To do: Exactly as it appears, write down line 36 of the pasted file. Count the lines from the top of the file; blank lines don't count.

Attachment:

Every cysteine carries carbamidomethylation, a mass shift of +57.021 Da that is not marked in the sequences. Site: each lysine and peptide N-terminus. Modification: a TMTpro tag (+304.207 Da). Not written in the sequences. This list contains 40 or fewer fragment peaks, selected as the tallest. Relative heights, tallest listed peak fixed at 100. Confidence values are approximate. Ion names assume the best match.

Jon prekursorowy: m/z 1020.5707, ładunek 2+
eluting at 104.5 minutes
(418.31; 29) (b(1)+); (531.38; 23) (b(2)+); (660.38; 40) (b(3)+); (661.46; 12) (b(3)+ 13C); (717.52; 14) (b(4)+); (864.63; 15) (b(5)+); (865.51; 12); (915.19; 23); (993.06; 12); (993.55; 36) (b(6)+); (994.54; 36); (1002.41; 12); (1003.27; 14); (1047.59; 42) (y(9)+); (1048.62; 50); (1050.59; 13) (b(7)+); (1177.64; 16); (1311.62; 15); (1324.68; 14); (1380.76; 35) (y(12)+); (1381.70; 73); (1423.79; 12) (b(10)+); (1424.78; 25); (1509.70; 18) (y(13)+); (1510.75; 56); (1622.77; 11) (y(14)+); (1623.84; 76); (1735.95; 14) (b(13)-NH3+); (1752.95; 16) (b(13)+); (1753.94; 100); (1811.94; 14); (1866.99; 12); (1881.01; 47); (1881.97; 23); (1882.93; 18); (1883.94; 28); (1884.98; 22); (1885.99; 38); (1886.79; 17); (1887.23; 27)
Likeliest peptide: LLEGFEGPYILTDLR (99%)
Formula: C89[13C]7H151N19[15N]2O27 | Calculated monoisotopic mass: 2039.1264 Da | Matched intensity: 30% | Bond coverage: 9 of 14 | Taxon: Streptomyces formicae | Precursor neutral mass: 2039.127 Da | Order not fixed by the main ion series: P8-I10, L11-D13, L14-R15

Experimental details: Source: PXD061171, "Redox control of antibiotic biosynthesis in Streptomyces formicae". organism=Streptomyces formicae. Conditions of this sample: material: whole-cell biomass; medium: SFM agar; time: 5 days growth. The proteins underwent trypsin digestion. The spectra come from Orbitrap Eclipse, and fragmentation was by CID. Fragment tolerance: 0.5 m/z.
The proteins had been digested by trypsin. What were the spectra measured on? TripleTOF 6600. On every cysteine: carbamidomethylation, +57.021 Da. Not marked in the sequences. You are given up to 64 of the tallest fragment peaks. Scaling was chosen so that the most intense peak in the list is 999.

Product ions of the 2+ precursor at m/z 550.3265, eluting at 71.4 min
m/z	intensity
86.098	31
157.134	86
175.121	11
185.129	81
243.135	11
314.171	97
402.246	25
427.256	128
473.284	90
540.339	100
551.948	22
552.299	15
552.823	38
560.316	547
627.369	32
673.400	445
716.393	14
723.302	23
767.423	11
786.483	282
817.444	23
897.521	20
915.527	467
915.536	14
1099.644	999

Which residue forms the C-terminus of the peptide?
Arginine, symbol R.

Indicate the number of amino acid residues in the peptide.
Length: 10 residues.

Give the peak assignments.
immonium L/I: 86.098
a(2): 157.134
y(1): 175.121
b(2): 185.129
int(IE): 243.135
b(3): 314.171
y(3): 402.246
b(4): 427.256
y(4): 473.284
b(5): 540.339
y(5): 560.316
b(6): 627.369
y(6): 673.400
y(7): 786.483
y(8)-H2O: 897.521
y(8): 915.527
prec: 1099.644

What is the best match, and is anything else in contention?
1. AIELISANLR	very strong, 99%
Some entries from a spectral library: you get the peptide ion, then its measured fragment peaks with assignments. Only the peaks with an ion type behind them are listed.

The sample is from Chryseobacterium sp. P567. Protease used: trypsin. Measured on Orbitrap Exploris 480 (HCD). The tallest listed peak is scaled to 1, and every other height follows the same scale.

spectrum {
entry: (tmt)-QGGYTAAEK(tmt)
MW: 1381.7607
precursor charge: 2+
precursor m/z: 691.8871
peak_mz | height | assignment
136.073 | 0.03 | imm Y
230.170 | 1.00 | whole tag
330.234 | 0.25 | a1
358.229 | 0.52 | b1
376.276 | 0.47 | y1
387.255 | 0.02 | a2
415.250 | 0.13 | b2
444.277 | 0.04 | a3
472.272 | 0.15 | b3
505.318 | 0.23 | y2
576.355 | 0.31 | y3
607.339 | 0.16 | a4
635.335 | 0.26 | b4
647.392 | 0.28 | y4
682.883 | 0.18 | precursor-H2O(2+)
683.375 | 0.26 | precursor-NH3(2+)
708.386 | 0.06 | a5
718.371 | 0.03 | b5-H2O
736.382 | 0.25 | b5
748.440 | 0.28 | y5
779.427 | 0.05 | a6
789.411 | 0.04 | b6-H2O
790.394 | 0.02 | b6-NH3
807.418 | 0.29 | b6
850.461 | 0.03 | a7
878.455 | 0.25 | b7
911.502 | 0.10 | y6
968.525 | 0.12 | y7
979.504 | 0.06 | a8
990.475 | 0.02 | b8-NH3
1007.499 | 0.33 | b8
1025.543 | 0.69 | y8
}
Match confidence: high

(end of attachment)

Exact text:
Which residue forms the C-terminus of the peptide?